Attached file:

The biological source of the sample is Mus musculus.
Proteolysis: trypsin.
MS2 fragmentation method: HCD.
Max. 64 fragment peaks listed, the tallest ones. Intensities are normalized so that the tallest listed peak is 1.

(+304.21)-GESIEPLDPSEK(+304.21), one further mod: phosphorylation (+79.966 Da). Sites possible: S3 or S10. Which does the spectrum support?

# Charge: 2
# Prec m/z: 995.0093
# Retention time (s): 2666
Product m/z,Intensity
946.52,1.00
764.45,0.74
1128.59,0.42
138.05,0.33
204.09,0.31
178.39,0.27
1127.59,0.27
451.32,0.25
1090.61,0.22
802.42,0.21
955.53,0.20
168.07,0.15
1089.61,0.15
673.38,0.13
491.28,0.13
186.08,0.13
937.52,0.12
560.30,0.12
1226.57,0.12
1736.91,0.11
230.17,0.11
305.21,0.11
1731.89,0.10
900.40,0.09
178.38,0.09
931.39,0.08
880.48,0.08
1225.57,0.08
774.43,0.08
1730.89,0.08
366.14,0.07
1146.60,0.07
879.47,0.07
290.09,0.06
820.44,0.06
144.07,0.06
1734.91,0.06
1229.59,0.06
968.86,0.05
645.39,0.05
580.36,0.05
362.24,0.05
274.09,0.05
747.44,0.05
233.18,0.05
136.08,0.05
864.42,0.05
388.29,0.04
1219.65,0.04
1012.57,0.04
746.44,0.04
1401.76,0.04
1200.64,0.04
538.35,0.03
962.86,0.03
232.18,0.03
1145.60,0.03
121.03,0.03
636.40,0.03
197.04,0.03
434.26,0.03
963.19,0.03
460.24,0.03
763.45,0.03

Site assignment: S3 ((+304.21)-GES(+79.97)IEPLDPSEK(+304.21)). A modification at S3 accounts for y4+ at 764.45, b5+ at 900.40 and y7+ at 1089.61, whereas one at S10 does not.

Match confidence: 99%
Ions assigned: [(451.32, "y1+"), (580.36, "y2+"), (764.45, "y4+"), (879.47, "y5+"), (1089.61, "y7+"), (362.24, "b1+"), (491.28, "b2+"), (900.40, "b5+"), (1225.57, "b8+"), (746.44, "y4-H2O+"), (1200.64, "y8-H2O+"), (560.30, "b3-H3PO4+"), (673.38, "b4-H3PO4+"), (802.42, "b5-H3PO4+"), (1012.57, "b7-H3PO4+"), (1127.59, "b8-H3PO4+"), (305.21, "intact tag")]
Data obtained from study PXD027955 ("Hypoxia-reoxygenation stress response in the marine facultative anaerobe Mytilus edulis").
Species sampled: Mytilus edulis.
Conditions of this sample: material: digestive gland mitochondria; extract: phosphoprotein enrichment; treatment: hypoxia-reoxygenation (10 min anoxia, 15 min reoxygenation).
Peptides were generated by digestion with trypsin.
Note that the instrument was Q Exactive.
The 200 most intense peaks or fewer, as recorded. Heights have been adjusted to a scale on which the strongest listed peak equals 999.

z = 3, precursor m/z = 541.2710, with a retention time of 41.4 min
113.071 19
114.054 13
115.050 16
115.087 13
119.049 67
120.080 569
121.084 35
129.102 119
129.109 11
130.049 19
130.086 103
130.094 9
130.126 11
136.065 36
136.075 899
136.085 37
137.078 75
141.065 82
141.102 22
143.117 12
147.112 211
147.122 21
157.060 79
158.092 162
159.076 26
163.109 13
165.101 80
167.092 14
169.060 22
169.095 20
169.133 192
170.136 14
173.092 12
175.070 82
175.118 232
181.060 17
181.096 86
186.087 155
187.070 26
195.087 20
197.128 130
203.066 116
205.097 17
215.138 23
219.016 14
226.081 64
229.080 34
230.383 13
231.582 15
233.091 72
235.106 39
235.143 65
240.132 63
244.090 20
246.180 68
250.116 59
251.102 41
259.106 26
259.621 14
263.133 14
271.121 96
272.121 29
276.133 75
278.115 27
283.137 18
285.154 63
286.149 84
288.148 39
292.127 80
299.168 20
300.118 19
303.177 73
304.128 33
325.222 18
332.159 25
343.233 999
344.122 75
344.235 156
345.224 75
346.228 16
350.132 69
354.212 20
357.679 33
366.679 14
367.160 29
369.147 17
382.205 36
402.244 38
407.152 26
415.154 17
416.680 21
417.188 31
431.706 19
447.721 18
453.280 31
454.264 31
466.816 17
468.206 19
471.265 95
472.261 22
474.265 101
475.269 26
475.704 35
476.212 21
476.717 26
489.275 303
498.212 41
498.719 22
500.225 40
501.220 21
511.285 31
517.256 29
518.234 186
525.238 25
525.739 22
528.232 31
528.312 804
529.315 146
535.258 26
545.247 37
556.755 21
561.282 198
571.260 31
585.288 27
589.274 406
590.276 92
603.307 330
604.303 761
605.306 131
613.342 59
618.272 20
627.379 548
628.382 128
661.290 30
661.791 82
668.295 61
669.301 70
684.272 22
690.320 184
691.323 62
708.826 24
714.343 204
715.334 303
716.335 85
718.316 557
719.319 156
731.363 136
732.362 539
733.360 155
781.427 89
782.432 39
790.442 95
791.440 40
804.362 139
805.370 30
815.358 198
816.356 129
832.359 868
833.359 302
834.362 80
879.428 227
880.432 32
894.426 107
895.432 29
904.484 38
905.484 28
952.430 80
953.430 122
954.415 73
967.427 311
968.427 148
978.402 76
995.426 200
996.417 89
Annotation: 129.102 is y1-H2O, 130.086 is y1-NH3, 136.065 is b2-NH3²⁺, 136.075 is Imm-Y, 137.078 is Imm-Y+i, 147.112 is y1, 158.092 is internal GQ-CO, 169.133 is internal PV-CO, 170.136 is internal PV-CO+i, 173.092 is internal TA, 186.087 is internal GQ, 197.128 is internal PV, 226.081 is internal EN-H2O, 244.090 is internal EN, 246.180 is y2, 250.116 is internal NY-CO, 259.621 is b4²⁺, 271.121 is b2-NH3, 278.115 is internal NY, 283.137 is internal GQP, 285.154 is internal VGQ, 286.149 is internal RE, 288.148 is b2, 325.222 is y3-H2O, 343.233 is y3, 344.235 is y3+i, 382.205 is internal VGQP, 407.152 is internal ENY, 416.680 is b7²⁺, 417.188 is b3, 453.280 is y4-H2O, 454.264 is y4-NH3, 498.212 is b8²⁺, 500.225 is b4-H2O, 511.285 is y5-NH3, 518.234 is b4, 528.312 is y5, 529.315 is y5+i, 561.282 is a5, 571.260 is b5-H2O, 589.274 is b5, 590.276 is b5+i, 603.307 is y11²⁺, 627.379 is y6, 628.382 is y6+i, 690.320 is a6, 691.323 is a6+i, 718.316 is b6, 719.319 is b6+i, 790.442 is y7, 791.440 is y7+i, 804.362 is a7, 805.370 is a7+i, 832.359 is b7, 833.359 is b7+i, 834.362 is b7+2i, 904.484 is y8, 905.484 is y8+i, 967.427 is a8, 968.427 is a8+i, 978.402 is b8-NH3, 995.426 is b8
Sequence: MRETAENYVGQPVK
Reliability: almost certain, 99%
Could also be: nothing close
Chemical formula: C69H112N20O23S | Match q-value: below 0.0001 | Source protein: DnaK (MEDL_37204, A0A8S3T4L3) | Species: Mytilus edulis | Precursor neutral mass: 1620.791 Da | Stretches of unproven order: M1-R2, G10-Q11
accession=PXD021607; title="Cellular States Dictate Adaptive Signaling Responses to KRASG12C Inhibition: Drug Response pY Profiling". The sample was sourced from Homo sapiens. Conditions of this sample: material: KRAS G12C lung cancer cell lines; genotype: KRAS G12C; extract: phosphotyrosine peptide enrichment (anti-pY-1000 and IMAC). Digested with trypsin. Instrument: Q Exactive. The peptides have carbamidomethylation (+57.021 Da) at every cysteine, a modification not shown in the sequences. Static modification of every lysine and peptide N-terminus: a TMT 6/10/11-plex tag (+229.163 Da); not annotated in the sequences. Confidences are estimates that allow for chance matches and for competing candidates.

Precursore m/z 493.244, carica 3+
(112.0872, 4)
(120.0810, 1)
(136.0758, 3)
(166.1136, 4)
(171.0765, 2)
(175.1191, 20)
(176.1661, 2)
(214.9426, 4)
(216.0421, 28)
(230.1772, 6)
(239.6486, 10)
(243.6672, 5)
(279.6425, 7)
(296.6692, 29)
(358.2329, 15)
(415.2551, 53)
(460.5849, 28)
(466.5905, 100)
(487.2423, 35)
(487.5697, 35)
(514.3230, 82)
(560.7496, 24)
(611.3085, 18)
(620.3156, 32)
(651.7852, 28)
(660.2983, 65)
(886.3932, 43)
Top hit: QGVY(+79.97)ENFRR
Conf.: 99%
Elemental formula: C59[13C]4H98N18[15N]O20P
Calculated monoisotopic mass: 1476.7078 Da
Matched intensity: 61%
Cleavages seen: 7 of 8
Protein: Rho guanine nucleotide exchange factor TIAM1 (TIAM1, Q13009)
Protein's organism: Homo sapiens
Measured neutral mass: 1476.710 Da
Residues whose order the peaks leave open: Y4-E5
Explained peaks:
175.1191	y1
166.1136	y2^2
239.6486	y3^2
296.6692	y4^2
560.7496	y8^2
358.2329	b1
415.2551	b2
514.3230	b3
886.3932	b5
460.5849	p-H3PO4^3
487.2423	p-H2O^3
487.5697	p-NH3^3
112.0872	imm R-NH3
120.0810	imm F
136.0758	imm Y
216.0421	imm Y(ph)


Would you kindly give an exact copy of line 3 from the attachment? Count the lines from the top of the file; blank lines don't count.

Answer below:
MS2 fragmentation method: HCD.